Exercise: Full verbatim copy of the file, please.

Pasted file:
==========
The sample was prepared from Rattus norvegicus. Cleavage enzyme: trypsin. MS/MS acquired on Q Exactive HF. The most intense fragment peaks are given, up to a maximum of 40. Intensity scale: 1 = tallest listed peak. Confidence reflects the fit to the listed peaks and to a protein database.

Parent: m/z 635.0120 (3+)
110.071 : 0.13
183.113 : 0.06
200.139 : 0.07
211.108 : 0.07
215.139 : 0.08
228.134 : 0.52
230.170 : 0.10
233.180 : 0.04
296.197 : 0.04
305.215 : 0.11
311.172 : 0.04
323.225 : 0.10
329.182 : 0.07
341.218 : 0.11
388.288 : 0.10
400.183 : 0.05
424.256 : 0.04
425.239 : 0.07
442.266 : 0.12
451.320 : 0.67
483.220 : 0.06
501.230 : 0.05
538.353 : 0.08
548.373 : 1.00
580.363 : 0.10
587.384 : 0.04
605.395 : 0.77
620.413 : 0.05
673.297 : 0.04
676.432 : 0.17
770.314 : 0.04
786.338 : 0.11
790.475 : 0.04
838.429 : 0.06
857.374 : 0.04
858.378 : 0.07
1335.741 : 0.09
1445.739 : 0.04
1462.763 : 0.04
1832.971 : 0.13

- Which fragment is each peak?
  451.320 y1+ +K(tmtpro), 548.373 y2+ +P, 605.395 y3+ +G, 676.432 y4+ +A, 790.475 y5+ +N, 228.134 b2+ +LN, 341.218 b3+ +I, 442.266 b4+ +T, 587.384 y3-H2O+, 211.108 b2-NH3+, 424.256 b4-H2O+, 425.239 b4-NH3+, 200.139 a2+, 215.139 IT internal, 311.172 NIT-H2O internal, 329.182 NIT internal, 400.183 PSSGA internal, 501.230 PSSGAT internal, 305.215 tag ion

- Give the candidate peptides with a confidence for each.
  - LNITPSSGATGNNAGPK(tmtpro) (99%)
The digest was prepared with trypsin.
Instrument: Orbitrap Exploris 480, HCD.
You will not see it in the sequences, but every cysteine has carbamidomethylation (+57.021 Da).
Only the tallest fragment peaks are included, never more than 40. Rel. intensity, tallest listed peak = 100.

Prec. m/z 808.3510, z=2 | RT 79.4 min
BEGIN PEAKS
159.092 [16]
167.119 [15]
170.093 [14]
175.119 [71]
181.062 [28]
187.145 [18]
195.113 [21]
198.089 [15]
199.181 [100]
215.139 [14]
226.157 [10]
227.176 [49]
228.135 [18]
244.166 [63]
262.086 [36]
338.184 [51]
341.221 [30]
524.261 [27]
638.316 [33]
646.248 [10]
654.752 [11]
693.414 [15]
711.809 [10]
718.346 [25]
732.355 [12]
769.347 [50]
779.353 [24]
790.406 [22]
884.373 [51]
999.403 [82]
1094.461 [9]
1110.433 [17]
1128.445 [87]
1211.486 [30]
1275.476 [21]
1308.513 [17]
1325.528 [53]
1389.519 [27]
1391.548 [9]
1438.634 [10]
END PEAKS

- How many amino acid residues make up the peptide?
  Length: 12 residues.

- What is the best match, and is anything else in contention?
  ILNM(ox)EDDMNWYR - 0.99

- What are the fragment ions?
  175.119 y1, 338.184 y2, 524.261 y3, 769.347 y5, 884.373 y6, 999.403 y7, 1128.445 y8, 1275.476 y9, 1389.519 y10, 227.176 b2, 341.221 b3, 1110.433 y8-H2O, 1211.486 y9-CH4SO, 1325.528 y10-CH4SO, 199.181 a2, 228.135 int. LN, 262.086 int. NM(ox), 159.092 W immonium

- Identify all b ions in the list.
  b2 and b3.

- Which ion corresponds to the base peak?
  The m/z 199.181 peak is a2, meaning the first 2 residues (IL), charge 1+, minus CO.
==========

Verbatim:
The sample was prepared from Rattus norvegicus. Cleavage enzyme: trypsin. MS/MS acquired on Q Exactive HF. The most intense fragment peaks are given, up to a maximum of 40. Intensity scale: 1 = tallest listed peak. Confidence reflects the fit to the listed peaks and to a protein database.

Parent: m/z 635.0120 (3+)
110.071 : 0.13
183.113 : 0.06
200.139 : 0.07
211.108 : 0.07
215.139 : 0.08
228.134 : 0.52
230.170 : 0.10
233.180 : 0.04
296.197 : 0.04
305.215 : 0.11
311.172 : 0.04
323.225 : 0.10
329.182 : 0.07
341.218 : 0.11
388.288 : 0.10
400.183 : 0.05
424.256 : 0.04
425.239 : 0.07
442.266 : 0.12
451.320 : 0.67
483.220 : 0.06
501.230 : 0.05
538.353 : 0.08
548.373 : 1.00
580.363 : 0.10
587.384 : 0.04
605.395 : 0.77
620.413 : 0.05
673.297 : 0.04
676.432 : 0.17
770.314 : 0.04
786.338 : 0.11
790.475 : 0.04
838.429 : 0.06
857.374 : 0.04
858.378 : 0.07
1335.741 : 0.09
1445.739 : 0.04
1462.763 : 0.04
1832.971 : 0.13

- Which fragment is each peak?
  451.320 y1+ +K(tmtpro), 548.373 y2+ +P, 605.395 y3+ +G, 676.432 y4+ +A, 790.475 y5+ +N, 228.134 b2+ +LN, 341.218 b3+ +I, 442.266 b4+ +T, 587.384 y3-H2O+, 211.108 b2-NH3+, 424.256 b4-H2O+, 425.239 b4-NH3+, 200.139 a2+, 215.139 IT internal, 311.172 NIT-H2O internal, 329.182 NIT internal, 400.183 PSSGA internal, 501.230 PSSGAT internal, 305.215 tag ion

- Give the candidate peptides with a confidence for each.
  - LNITPSSGATGNNAGPK(tmtpro) (99%)
The digest was prepared with trypsin.
Instrument: Orbitrap Exploris 480, HCD.
You will not see it in the sequences, but every cysteine has carbamidomethylation (+57.021 Da).
Only the tallest fragment peaks are included, never more than 40. Rel. intensity, tallest listed peak = 100.

Prec. m/z 808.3510, z=2 | RT 79.4 min
BEGIN PEAKS
159.092 [16]
167.119 [15]
170.093 [14]
175.119 [71]
181.062 [28]
187.145 [18]
195.113 [21]
198.089 [15]
199.181 [100]
215.139 [14]
226.157 [10]
227.176 [49]
228.135 [18]
244.166 [63]
262.086 [36]
338.184 [51]
341.221 [30]
524.261 [27]
638.316 [33]
646.248 [10]
654.752 [11]
693.414 [15]
711.809 [10]
718.346 [25]
732.355 [12]
769.347 [50]
779.353 [24]
790.406 [22]
884.373 [51]
999.403 [82]
1094.461 [9]
1110.433 [17]
1128.445 [87]
1211.486 [30]
1275.476 [21]
1308.513 [17]
1325.528 [53]
1389.519 [27]
1391.548 [9]
1438.634 [10]
END PEAKS

- How many amino acid residues make up the peptide?
  Length: 12 residues.

- What is the best match, and is anything else in contention?
  ILNM(ox)EDDMNWYR - 0.99

- What are the fragment ions?
  175.119 y1, 338.184 y2, 524.261 y3, 769.347 y5, 884.373 y6, 999.403 y7, 1128.445 y8, 1275.476 y9, 1389.519 y10, 227.176 b2, 341.221 b3, 1110.433 y8-H2O, 1211.486 y9-CH4SO, 1325.528 y10-CH4SO, 199.181 a2, 228.135 int. LN, 262.086 int. NM(ox), 159.092 W immonium

- Identify all b ions in the list.
  b2 and b3.

- Which ion corresponds to the base peak?
  The m/z 199.181 peak is a2, meaning the first 2 residues (IL), charge 1+, minus CO.